Big Ten

Northwestern comes back to beat Columbia in OT

bryant-mcintosh-1121.png

Northwestern comes back to beat Columbia in OT

It took a second-half surge and an extra period, but Northwestern was able to come back and beat Columbia on Friday night in Evanston.

Trailing by as many as 12 in the second half, the Cats were still down eight with three and a half minutes to play and chipped away from there. A Bryant McIntosh bucket and an Aaron Falzon 3-pointer made it a three-point game, but the gap accordioned out to six shortly there after. A Tre Demps layup and a Gavin Skelly dunk cut it to a two-point game, and McIntosh capped that six-point stretch with a game-tying bucket with 40 seconds left. Missed shots scattered the final half minute, forcing overtime.

All but three of the points from both teams in overtime came on free throws, Northwestern hitting four and Columbia hitting six. The difference was a Demps 3-pointer with a minute to play that extended a then-one-point lead to four. A McIntosh basket again made it a four-point lead, and the Cats held on for the comeback win to move to 3-0.

[SHOP BIG TEN: Get your Northwestern gear right here]

Northwestern shot a terrific 52.5 percent from the field — including 62.1 percent in the second half — and made 13 3-pointers on the evening. McIntosh hit five of those triples, with Demps hitting four. The guard combo combined for 54 points, with McIntosh accounting for a career-high 32. The two combined for 12 assists and hardly came off the floor, with Demps playing all 45 minutes and McIntosh playing 41.

Alex Olah had eight points and seven rebounds, while Nathan Taphorn had six points, four rebounds, two assists and hit a pair of 3-pointers.

Next up is the Cats' stiffest non-conference challenge of the season, a date with No. 1 North Carolina on Monday night in Kansas City, Mo.

Northwestern running back Jeremy Larkin diagnosed with cervical stenosis, will retire immediately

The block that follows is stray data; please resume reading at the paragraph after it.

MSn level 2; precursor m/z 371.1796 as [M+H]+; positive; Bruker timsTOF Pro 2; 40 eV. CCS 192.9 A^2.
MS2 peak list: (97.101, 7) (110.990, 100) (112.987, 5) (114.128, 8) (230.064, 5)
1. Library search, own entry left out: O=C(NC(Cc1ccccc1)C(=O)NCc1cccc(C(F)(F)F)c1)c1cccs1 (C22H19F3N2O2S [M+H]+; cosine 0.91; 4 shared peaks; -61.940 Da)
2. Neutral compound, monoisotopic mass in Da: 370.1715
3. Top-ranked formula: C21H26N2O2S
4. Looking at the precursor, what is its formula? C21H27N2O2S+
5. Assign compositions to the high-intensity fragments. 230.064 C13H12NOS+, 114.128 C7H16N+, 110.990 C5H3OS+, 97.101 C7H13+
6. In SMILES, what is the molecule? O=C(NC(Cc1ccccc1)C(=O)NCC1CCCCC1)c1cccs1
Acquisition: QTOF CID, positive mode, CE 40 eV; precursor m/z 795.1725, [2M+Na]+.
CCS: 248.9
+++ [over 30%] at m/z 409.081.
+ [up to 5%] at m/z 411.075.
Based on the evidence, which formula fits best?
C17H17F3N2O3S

jeremy_larkin.jpg
USA TODAY

Northwestern running back Jeremy Larkin diagnosed with cervical stenosis, will retire immediately

Tough news out of Evanston this morning: Northwestern announced that running back Jeremy Larkin will retire immediately after being diagnosed with cervical stenosis.

Cervical stenois is the narrowing of the spinal canal in one's neck, according to Mayo Clinic. Larkin's condition is thankfully not life-threatening, though it does prevent him from continuing to participate in the game of football. 

"Football has been a lifelong passion and it has been a process to reconcile the fact I won't be on that field again, given I've played this game since I was five years old," Larkin said.

"I'm extremely appreciative of the Northwestern sports medicine and athletic training staffs for uncovering this condition, and for my coaches and the medical staff for always putting my health first.

"I came to this University to engage at the absolute highest level on the field and in the classroom, and I'm grateful for the opportunity to continue one of those while supporting my teammates from the sideline." 

Head Coach Pat Fitzgerald called the news "heartbreaking."

"This is heartbreaking because I see every day how much Jeremy loves the game, loves his teammates, and loves to compete," Fitzgerald said in a statement. "But this is the absolute best possible outcome for him.

"The discovery of this condition allowed Jeremy and his family to make an informed decision for his long-term health and well-being. For those of us who have known Jeremy Larkin since his high school days, his future is exceptionally bright. I can't wait to see the impact he makes in our world."

Larkin is a sophomore from Cincinnati. He finishes his Northwestern career with 156 carries for 849 yards and 10 rushing touchdowns.

Former Illini champion Kevin Anderson upsets Roger Federer in Wimbledon quarterfinal

anderson.jpg
USA TODAY

Former Illini champion Kevin Anderson upsets Roger Federer in Wimbledon quarterfinal

Former University of Illinois tennis star Kevin Anderson completed a marathon upset against an all-time great on the highest stage of professional tennis.

Anderson came back from two sets down to beat Roger Federer in Wimbledon’s quarterfinals 2-6, 6-7, 7-6, 6-4, 13-11 on Wednesday morning. He will play in the semifinals of the tournament for the first time in his career.

As a native of South Africa, Anderson played three seasons with the Fighting Illini and won the NCAA doubles championship during the 2005-06 season as a sophomore. The 32-year-old was a three-time All-American in singles at Illinois.

Now, as the eighth ranked singles player on the ATP World Tour, Anderson is a force to be reckoned with at the professional level. He made it all the way to the US Open final in 2017.

The former Illini star will look to keep his recent success going when he represents Illinois in the semifinals of Wimbledon this Friday.